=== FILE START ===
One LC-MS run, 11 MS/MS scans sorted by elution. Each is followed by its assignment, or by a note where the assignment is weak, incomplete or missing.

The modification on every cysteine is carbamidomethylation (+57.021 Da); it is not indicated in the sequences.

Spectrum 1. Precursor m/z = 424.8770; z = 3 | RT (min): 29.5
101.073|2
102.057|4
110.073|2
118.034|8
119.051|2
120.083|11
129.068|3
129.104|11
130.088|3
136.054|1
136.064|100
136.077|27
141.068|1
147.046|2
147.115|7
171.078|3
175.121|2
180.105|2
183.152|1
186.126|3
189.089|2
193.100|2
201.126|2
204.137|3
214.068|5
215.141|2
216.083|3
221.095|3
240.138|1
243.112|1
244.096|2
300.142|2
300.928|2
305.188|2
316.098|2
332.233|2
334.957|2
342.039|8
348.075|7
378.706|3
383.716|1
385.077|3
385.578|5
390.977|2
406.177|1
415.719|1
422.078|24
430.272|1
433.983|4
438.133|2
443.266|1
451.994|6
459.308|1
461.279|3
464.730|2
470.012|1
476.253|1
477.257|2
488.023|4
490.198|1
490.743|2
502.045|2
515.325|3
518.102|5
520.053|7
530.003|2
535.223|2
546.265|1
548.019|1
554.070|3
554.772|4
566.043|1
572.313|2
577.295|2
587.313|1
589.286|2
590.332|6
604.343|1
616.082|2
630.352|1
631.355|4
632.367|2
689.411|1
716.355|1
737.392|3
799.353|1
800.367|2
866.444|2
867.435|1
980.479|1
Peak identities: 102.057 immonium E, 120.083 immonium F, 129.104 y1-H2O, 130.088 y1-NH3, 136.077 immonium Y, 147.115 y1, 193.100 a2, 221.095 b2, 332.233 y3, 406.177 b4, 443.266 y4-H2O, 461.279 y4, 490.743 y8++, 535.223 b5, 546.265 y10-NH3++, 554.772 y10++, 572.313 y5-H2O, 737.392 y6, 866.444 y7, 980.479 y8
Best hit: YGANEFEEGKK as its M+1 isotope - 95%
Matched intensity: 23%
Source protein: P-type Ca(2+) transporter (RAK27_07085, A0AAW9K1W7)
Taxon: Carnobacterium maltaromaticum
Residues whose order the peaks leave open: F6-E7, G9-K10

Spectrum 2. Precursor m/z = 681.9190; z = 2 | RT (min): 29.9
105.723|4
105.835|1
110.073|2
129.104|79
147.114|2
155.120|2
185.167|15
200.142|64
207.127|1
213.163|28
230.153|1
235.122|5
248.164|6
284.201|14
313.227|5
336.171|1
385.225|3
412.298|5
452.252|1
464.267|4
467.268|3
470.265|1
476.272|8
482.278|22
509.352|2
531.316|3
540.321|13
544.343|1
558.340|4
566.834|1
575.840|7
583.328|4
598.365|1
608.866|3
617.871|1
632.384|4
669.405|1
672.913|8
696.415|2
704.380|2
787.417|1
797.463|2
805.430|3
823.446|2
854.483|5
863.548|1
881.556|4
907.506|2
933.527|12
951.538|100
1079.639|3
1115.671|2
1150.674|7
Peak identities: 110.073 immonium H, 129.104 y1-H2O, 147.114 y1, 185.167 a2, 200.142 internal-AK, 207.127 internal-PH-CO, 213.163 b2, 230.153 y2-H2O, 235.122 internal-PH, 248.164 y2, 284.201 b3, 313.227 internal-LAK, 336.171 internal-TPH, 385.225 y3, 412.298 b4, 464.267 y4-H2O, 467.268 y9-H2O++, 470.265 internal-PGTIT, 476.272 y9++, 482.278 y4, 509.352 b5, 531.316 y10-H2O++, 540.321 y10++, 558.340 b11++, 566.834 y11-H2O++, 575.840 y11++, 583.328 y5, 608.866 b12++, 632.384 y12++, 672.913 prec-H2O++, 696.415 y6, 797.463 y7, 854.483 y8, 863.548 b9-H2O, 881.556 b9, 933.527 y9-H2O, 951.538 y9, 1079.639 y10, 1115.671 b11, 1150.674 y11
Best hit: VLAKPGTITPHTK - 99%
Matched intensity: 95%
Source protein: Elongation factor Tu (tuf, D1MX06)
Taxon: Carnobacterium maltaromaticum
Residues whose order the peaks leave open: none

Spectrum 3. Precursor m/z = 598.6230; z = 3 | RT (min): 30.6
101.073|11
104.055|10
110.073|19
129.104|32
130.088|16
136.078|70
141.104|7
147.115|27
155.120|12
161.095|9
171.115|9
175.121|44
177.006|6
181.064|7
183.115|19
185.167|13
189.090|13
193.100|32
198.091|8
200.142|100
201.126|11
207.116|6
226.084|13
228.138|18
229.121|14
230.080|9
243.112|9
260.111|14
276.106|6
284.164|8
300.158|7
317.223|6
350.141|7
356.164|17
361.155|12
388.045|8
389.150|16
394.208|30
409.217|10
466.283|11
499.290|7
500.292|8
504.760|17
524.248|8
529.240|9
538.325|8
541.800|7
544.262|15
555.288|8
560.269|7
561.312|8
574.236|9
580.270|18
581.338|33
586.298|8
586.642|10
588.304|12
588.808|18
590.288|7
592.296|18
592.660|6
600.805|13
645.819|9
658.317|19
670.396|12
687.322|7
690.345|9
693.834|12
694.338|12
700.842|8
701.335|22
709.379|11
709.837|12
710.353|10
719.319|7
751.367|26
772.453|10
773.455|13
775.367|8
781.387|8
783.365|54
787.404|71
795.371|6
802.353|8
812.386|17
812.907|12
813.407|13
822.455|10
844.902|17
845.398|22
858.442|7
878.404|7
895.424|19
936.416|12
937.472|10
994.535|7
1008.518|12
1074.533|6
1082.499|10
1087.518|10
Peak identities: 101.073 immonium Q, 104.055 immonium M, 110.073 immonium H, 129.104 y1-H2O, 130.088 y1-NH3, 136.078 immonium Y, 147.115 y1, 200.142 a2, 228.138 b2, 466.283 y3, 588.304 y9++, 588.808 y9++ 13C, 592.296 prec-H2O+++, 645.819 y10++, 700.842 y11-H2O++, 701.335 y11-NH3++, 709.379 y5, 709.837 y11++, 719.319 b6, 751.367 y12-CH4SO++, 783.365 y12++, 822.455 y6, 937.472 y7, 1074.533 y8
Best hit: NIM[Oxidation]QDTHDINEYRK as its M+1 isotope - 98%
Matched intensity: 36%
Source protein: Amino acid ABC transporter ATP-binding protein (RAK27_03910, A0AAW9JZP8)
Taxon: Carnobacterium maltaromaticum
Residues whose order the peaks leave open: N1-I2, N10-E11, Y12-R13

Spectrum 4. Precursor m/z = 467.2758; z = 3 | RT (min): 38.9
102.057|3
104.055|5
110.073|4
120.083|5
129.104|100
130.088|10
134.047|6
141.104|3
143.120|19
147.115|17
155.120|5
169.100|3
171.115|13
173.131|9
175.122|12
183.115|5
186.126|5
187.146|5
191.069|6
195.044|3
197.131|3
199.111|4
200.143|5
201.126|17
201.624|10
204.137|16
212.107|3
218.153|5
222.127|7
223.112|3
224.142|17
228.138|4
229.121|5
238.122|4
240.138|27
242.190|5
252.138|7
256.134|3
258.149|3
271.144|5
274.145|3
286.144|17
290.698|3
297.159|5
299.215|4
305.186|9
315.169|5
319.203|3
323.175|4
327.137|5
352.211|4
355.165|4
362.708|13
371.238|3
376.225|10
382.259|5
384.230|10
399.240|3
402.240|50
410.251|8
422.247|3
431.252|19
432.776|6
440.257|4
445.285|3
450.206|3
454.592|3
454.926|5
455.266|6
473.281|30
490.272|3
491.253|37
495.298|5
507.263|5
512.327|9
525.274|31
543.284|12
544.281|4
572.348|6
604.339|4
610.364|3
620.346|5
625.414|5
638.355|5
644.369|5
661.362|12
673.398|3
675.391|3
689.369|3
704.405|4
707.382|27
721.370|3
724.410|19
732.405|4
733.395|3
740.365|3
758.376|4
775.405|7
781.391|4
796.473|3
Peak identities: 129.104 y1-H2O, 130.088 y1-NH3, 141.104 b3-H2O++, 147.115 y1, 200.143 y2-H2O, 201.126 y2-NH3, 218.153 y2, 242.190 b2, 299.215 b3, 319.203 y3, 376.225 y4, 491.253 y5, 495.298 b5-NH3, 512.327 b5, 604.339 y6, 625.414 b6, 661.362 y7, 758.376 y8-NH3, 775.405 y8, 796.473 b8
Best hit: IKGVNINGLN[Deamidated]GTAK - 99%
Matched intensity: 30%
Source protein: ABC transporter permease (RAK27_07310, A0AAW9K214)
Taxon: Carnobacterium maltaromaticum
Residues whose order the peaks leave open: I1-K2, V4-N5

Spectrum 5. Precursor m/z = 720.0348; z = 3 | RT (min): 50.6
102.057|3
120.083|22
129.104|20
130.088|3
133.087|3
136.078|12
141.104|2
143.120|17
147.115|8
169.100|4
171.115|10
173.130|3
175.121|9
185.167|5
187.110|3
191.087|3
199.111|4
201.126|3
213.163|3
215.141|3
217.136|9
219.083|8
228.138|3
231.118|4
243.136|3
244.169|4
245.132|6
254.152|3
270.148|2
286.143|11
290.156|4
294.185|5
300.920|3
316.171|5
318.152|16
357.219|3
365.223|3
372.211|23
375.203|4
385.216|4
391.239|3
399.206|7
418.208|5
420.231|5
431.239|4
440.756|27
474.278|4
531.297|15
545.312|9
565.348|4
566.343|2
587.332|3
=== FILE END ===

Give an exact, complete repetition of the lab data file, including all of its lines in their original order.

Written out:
One LC-MS run, 11 MS/MS scans sorted by elution. Each is followed by its assignment, or by a note where the assignment is weak, incomplete or missing.

The modification on every cysteine is carbamidomethylation (+57.021 Da); it is not indicated in the sequences.

Spectrum 1. Precursor m/z = 424.8770; z = 3 | RT (min): 29.5
101.073|2
102.057|4
110.073|2
118.034|8
119.051|2
120.083|11
129.068|3
129.104|11
130.088|3
136.054|1
136.064|100
136.077|27
141.068|1
147.046|2
147.115|7
171.078|3
175.121|2
180.105|2
183.152|1
186.126|3
189.089|2
193.100|2
201.126|2
204.137|3
214.068|5
215.141|2
216.083|3
221.095|3
240.138|1
243.112|1
244.096|2
300.142|2
300.928|2
305.188|2
316.098|2
332.233|2
334.957|2
342.039|8
348.075|7
378.706|3
383.716|1
385.077|3
385.578|5
390.977|2
406.177|1
415.719|1
422.078|24
430.272|1
433.983|4
438.133|2
443.266|1
451.994|6
459.308|1
461.279|3
464.730|2
470.012|1
476.253|1
477.257|2
488.023|4
490.198|1
490.743|2
502.045|2
515.325|3
518.102|5
520.053|7
530.003|2
535.223|2
546.265|1
548.019|1
554.070|3
554.772|4
566.043|1
572.313|2
577.295|2
587.313|1
589.286|2
590.332|6
604.343|1
616.082|2
630.352|1
631.355|4
632.367|2
689.411|1
716.355|1
737.392|3
799.353|1
800.367|2
866.444|2
867.435|1
980.479|1
Peak identities: 102.057 immonium E, 120.083 immonium F, 129.104 y1-H2O, 130.088 y1-NH3, 136.077 immonium Y, 147.115 y1, 193.100 a2, 221.095 b2, 332.233 y3, 406.177 b4, 443.266 y4-H2O, 461.279 y4, 490.743 y8++, 535.223 b5, 546.265 y10-NH3++, 554.772 y10++, 572.313 y5-H2O, 737.392 y6, 866.444 y7, 980.479 y8
Best hit: YGANEFEEGKK as its M+1 isotope - 95%
Matched intensity: 23%
Source protein: P-type Ca(2+) transporter (RAK27_07085, A0AAW9K1W7)
Taxon: Carnobacterium maltaromaticum
Residues whose order the peaks leave open: F6-E7, G9-K10

Spectrum 2. Precursor m/z = 681.9190; z = 2 | RT (min): 29.9
105.723|4
105.835|1
110.073|2
129.104|79
147.114|2
155.120|2
185.167|15
200.142|64
207.127|1
213.163|28
230.153|1
235.122|5
248.164|6
284.201|14
313.227|5
336.171|1
385.225|3
412.298|5
452.252|1
464.267|4
467.268|3
470.265|1
476.272|8
482.278|22
509.352|2
531.316|3
540.321|13
544.343|1
558.340|4
566.834|1
575.840|7
583.328|4
598.365|1
608.866|3
617.871|1
632.384|4
669.405|1
672.913|8
696.415|2
704.380|2
787.417|1
797.463|2
805.430|3
823.446|2
854.483|5
863.548|1
881.556|4
907.506|2
933.527|12
951.538|100
1079.639|3
1115.671|2
1150.674|7
Peak identities: 110.073 immonium H, 129.104 y1-H2O, 147.114 y1, 185.167 a2, 200.142 internal-AK, 207.127 internal-PH-CO, 213.163 b2, 230.153 y2-H2O, 235.122 internal-PH, 248.164 y2, 284.201 b3, 313.227 internal-LAK, 336.171 internal-TPH, 385.225 y3, 412.298 b4, 464.267 y4-H2O, 467.268 y9-H2O++, 470.265 internal-PGTIT, 476.272 y9++, 482.278 y4, 509.352 b5, 531.316 y10-H2O++, 540.321 y10++, 558.340 b11++, 566.834 y11-H2O++, 575.840 y11++, 583.328 y5, 608.866 b12++, 632.384 y12++, 672.913 prec-H2O++, 696.415 y6, 797.463 y7, 854.483 y8, 863.548 b9-H2O, 881.556 b9, 933.527 y9-H2O, 951.538 y9, 1079.639 y10, 1115.671 b11, 1150.674 y11
Best hit: VLAKPGTITPHTK - 99%
Matched intensity: 95%
Source protein: Elongation factor Tu (tuf, D1MX06)
Taxon: Carnobacterium maltaromaticum
Residues whose order the peaks leave open: none

Spectrum 3. Precursor m/z = 598.6230; z = 3 | RT (min): 30.6
101.073|11
104.055|10
110.073|19
129.104|32
130.088|16
136.078|70
141.104|7
147.115|27
155.120|12
161.095|9
171.115|9
175.121|44
177.006|6
181.064|7
183.115|19
185.167|13
189.090|13
193.100|32
198.091|8
200.142|100
201.126|11
207.116|6
226.084|13
228.138|18
229.121|14
230.080|9
243.112|9
260.111|14
276.106|6
284.164|8
300.158|7
317.223|6
350.141|7
356.164|17
361.155|12
388.045|8
389.150|16
394.208|30
409.217|10
466.283|11
499.290|7
500.292|8
504.760|17
524.248|8
529.240|9
538.325|8
541.800|7
544.262|15
555.288|8
560.269|7
561.312|8
574.236|9
580.270|18
581.338|33
586.298|8
586.642|10
588.304|12
588.808|18
590.288|7
592.296|18
592.660|6
600.805|13
645.819|9
658.317|19
670.396|12
687.322|7
690.345|9
693.834|12
694.338|12
700.842|8
701.335|22
709.379|11
709.837|12
710.353|10
719.319|7
751.367|26
772.453|10
773.455|13
775.367|8
781.387|8
783.365|54
787.404|71
795.371|6
802.353|8
812.386|17
812.907|12
813.407|13
822.455|10
844.902|17
845.398|22
858.442|7
878.404|7
895.424|19
936.416|12
937.472|10
994.535|7
1008.518|12
1074.533|6
1082.499|10
1087.518|10
Peak identities: 101.073 immonium Q, 104.055 immonium M, 110.073 immonium H, 129.104 y1-H2O, 130.088 y1-NH3, 136.078 immonium Y, 147.115 y1, 200.142 a2, 228.138 b2, 466.283 y3, 588.304 y9++, 588.808 y9++ 13C, 592.296 prec-H2O+++, 645.819 y10++, 700.842 y11-H2O++, 701.335 y11-NH3++, 709.379 y5, 709.837 y11++, 719.319 b6, 751.367 y12-CH4SO++, 783.365 y12++, 822.455 y6, 937.472 y7, 1074.533 y8
Best hit: NIM[Oxidation]QDTHDINEYRK as its M+1 isotope - 98%
Matched intensity: 36%
Source protein: Amino acid ABC transporter ATP-binding protein (RAK27_03910, A0AAW9JZP8)
Taxon: Carnobacterium maltaromaticum
Residues whose order the peaks leave open: N1-I2, N10-E11, Y12-R13

Spectrum 4. Precursor m/z = 467.2758; z = 3 | RT (min): 38.9
102.057|3
104.055|5
110.073|4
120.083|5
129.104|100
130.088|10
134.047|6
141.104|3
143.120|19
147.115|17
155.120|5
169.100|3
171.115|13
173.131|9
175.122|12
183.115|5
186.126|5
187.146|5
191.069|6
195.044|3
197.131|3
199.111|4
200.143|5
201.126|17
201.624|10
204.137|16
212.107|3
218.153|5
222.127|7
223.112|3
224.142|17
228.138|4
229.121|5
238.122|4
240.138|27
242.190|5
252.138|7
256.134|3
258.149|3
271.144|5
274.145|3
286.144|17
290.698|3
297.159|5
299.215|4
305.186|9
315.169|5
319.203|3
323.175|4
327.137|5
352.211|4
355.165|4
362.708|13
371.238|3
376.225|10
382.259|5
384.230|10
399.240|3
402.240|50
410.251|8
422.247|3
431.252|19
432.776|6
440.257|4
445.285|3
450.206|3
454.592|3
454.926|5
455.266|6
473.281|30
490.272|3
491.253|37
495.298|5
507.263|5
512.327|9
525.274|31
543.284|12
544.281|4
572.348|6
604.339|4
610.364|3
620.346|5
625.414|5
638.355|5
644.369|5
661.362|12
673.398|3
675.391|3
689.369|3
704.405|4
707.382|27
721.370|3
724.410|19
732.405|4
733.395|3
740.365|3
758.376|4
775.405|7
781.391|4
796.473|3
Peak identities: 129.104 y1-H2O, 130.088 y1-NH3, 141.104 b3-H2O++, 147.115 y1, 200.143 y2-H2O, 201.126 y2-NH3, 218.153 y2, 242.190 b2, 299.215 b3, 319.203 y3, 376.225 y4, 491.253 y5, 495.298 b5-NH3, 512.327 b5, 604.339 y6, 625.414 b6, 661.362 y7, 758.376 y8-NH3, 775.405 y8, 796.473 b8
Best hit: IKGVNINGLN[Deamidated]GTAK - 99%
Matched intensity: 30%
Source protein: ABC transporter permease (RAK27_07310, A0AAW9K214)
Taxon: Carnobacterium maltaromaticum
Residues whose order the peaks leave open: I1-K2, V4-N5

Spectrum 5. Precursor m/z = 720.0348; z = 3 | RT (min): 50.6
102.057|3
120.083|22
129.104|20
130.088|3
133.087|3
136.078|12
141.104|2
143.120|17
147.115|8
169.100|4
171.115|10
173.130|3
175.121|9
185.167|5
187.110|3
191.087|3
199.111|4
201.126|3
213.163|3
215.141|3
217.136|9
219.083|8
228.138|3
231.118|4
243.136|3
244.169|4
245.132|6
254.152|3
270.148|2
286.143|11
290.156|4
294.185|5
300.920|3
316.171|5
318.152|16
357.219|3
365.223|3
372.211|23
375.203|4
385.216|4
391.239|3
399.206|7
418.208|5
420.231|5
431.239|4
440.756|27
474.278|4
531.297|15
545.312|9
565.348|4
566.343|2
587.332|3